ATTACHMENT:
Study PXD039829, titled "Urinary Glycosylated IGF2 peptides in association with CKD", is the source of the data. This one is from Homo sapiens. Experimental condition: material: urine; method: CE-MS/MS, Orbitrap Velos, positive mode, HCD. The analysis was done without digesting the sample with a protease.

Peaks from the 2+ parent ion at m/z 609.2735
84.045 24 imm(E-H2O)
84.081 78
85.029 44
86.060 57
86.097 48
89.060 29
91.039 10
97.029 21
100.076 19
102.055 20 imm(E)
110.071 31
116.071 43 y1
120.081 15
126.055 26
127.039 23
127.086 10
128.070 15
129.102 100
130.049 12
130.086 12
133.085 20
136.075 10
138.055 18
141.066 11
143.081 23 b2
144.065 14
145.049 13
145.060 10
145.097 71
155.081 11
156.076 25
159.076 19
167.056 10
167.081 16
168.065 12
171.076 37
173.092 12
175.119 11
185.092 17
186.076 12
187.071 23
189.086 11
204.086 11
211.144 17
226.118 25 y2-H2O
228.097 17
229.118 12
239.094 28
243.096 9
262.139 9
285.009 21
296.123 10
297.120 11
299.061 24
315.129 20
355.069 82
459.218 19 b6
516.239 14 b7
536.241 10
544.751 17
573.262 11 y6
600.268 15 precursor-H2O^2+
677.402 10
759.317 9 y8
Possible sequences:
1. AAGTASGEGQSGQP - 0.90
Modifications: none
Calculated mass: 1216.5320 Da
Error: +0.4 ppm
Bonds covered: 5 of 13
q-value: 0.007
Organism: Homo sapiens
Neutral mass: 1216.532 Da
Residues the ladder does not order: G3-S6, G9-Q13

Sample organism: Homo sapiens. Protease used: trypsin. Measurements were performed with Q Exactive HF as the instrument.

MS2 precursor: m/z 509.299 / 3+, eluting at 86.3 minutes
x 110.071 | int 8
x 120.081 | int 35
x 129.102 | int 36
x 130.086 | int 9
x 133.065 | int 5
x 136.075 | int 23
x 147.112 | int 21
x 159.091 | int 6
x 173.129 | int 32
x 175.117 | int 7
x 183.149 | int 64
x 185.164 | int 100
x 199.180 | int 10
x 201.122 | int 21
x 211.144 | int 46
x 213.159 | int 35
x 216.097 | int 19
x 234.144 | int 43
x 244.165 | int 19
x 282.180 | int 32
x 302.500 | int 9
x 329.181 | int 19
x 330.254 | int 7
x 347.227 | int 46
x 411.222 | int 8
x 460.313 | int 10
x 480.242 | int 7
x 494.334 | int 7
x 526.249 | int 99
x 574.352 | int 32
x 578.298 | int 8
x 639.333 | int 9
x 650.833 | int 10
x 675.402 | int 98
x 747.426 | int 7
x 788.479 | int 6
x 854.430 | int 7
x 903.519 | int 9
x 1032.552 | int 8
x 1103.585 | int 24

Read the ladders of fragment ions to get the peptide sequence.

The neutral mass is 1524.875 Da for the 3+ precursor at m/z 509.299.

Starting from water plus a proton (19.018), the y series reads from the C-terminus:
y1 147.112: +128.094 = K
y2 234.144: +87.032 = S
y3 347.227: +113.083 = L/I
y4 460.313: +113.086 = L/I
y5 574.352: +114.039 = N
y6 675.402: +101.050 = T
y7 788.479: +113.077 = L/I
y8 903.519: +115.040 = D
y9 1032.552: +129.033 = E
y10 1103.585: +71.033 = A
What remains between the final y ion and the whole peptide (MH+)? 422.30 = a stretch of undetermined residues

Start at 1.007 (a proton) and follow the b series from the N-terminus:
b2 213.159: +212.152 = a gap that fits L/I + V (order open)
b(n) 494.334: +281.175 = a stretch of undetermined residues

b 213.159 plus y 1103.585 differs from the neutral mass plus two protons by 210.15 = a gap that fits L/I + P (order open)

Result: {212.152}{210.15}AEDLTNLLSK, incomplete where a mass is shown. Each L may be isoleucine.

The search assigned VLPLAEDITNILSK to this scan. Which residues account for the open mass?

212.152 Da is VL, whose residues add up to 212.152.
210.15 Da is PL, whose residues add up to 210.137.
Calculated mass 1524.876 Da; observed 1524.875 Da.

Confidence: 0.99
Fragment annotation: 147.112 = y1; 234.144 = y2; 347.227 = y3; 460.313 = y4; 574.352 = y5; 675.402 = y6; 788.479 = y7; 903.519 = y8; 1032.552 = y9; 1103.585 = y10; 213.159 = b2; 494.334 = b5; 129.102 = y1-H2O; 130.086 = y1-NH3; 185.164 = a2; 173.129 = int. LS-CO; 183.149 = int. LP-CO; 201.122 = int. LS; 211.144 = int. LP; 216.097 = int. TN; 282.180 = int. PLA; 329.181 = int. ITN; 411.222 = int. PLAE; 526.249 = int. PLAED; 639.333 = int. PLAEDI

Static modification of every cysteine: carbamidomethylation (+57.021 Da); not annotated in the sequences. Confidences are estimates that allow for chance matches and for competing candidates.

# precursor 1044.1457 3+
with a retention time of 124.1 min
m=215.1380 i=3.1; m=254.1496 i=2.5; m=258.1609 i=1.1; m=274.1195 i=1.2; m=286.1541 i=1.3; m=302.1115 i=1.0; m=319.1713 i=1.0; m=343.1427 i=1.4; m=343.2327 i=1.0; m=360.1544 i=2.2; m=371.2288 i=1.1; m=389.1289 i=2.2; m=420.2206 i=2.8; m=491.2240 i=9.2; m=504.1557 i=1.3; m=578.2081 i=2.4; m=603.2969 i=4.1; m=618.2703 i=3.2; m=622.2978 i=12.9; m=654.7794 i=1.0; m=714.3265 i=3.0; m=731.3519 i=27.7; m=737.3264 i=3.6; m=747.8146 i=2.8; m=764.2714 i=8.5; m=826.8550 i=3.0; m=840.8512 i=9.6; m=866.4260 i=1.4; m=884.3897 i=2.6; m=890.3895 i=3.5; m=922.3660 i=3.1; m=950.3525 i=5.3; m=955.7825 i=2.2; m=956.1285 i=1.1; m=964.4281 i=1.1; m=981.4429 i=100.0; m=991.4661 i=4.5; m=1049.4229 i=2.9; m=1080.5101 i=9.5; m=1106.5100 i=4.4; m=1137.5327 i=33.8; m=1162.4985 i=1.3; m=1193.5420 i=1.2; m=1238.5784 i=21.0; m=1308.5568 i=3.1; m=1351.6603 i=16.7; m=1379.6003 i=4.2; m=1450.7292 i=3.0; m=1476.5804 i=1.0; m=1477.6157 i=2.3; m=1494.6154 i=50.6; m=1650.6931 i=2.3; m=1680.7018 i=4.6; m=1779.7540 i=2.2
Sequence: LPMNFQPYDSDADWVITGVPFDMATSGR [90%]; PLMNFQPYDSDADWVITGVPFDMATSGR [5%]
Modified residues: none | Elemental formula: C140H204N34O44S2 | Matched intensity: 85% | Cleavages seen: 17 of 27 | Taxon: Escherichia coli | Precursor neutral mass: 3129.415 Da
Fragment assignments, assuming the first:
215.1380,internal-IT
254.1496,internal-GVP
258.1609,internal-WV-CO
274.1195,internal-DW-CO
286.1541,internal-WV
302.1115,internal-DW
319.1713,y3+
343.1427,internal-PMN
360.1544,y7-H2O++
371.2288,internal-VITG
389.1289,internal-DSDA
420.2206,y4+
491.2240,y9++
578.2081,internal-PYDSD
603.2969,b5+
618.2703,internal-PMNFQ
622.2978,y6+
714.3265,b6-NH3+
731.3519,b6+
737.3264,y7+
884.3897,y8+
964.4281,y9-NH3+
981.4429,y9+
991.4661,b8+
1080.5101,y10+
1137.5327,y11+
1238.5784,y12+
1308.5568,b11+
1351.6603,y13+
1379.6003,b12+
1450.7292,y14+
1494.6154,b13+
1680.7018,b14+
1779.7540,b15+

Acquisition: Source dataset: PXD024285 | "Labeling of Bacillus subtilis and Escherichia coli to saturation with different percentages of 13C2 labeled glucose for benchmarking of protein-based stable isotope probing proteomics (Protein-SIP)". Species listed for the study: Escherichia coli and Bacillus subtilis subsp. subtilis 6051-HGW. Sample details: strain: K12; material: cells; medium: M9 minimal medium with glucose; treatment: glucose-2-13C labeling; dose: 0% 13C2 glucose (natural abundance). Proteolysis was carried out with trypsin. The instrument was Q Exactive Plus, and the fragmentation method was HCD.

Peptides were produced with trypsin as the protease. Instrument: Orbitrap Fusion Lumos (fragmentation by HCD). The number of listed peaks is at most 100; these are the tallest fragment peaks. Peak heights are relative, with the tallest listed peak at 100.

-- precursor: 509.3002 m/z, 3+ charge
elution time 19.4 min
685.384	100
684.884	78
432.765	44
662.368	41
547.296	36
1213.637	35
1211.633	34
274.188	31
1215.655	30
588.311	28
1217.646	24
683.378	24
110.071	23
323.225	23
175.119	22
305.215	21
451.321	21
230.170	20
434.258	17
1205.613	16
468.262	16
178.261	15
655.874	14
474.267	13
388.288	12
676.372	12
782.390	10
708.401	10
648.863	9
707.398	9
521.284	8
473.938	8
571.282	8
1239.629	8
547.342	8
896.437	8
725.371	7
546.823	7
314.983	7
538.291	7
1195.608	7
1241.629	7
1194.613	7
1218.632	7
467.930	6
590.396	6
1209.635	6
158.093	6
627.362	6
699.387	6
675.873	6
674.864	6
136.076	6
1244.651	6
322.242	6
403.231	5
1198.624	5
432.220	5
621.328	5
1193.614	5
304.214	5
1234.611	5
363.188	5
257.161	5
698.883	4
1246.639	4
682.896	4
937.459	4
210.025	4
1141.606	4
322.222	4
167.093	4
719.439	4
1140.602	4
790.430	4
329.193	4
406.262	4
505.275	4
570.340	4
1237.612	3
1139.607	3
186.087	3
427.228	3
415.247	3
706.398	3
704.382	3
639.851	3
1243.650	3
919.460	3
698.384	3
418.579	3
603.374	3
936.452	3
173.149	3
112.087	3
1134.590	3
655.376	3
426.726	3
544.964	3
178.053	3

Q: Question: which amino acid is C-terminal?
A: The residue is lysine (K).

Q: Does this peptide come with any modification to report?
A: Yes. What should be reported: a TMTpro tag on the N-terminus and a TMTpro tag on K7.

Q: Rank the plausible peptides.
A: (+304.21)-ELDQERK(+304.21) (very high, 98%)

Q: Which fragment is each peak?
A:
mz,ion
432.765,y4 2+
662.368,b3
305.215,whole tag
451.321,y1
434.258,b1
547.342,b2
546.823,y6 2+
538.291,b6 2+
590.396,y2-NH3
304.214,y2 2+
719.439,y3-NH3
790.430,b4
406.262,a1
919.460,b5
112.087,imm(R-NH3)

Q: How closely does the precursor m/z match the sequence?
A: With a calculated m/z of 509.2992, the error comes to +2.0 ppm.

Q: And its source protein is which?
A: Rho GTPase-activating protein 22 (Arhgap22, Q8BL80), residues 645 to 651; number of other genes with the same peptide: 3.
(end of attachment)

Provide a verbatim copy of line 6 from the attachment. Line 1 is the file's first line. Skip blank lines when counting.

86.060 57